It would be helpful to know who the IED people are. Imagine an ear implant that will whisper to you when an IED person (or any convicted felon) is near. That would be useful.
Blood tests could screen for IED potential.
Both CRP and IL-6 levels were higher, on average, in subjects with IED, compared to either psychiatric or normal controls. Average CRP levels, for example, were twice as high for those with IED as for normal healthy volunteers. Both markers were particularly elevated in subjects who had the most extensive histories of aggressive behaviors. Each marker independently correlated with aggression, the authors note, suggesting that "both have unique relations with aggression."
Earlier studies have pointed to connections between an inflammatory response and depression or stress, said Coccaro. Healthy people who have been exposed to endotoxins — which set off a powerful immune reaction — have a much more robust brain reaction to exposure to social threat, such as photographs of an angry or fearful face, than those who were not exposed to endotoxin.
Other biological markers associated with criminality exist, for example, low resting heart rate. See Adrian Raine's book The Anatomy of Violence: The Biological Roots of Crime
David Rotman argues that genetic engineering of plants will be needed to feed the world because climate change will speed the spread of plant diseases. This could lead off into a discussion on whether the globe is warming. Well, the signal from the ocean is much clearer on that score (warming) than the signal from atmospheric temperatures. Since the oceans have way more mass than the atmosphere I'm thinking the oceans are telling us what we need to know.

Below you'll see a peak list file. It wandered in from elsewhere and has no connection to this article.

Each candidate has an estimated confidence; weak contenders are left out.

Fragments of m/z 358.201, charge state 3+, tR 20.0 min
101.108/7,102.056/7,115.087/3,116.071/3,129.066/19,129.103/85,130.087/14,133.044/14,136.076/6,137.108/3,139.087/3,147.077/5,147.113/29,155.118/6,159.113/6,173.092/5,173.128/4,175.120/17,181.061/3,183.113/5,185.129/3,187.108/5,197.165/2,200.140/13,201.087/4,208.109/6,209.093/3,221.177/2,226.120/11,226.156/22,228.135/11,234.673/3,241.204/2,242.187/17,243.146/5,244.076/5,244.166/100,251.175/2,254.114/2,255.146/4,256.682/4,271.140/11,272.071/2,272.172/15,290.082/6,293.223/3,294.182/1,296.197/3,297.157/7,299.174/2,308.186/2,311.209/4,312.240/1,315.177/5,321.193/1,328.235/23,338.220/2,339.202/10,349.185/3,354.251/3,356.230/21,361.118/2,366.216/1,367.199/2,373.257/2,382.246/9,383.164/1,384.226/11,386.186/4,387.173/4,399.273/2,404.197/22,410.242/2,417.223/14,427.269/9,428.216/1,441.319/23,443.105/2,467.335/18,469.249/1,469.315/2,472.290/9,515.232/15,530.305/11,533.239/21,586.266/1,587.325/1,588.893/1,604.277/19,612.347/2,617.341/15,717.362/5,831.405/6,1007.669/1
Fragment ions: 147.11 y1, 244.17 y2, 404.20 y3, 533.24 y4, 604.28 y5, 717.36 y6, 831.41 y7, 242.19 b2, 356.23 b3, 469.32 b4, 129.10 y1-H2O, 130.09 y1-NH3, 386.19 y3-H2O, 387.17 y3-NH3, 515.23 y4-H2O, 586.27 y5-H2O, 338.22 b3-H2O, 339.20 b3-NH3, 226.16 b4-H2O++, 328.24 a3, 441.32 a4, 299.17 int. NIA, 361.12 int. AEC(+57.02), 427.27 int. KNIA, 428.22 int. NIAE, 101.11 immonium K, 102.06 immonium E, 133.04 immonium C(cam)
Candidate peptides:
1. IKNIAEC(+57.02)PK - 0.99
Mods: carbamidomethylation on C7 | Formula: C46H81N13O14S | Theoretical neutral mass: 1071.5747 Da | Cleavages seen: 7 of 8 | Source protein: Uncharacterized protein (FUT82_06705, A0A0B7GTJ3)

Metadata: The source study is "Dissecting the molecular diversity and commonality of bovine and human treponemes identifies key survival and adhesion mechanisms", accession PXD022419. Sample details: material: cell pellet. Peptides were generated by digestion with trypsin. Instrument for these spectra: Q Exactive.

But we don't need global warming in order to see the necessity of crop genetic engineering. Cheaper faster transportation and global trade are already spreading many plant diseases around the world. The spread of plant diseases is nothing new though. The American chestnut tree was almost entirely wiped out from 1900 to 1940 without climate change as the culprit. The problem is more basic: Lots of plants evolved in local areas where some fungus or other organism did not exist and so the plants in that area have no evolved resistance. Move lots of stuff around the world and the result is lots of funguses (I refuse to use the Latin plural form), bacteria, and insects show up and wipe out local organisms.
Agriculture has this problem worse than wild organisms because lots of crops are heavily inbred with little genetic diversity. So, for example, it is not surprising that the biggest banana variety, Cavendish, is threatened with elimination by a fungus. Other banana varieties, less developed for agriculture, could be used as substitutes. But it would be more economically advantageous to just put a resistance gene in Cavendish.
C. liberibacter asiaticus is threatening to wipe out oranges. Only genetic engineering can save orange trees.
I think population growth is going to lead to a massive trashing of the environment even if we do very extensive crop genetic engineering to increase yields per acre. Global warming, if it comes, will make the destruction of habitats go even faster as more land gets pushed into agricultural production to compensate for the loss of other crop lands due to drought and heat.
For general parcels the hardest part for robotic delivery trucks is the last dozen few hundred feet to your doorstep. The truck can get near the destination but can't take the final step. A friend was telling me how he uses a web site to order restaurant food. The service places the order with the restaurant, picks it up, and drives it to your home. That got me thinking: It is easier to do robotic pizza delivery than robotic delivery of non-cooked goods. Why? You are usually there waiting for the hot food to get delivered.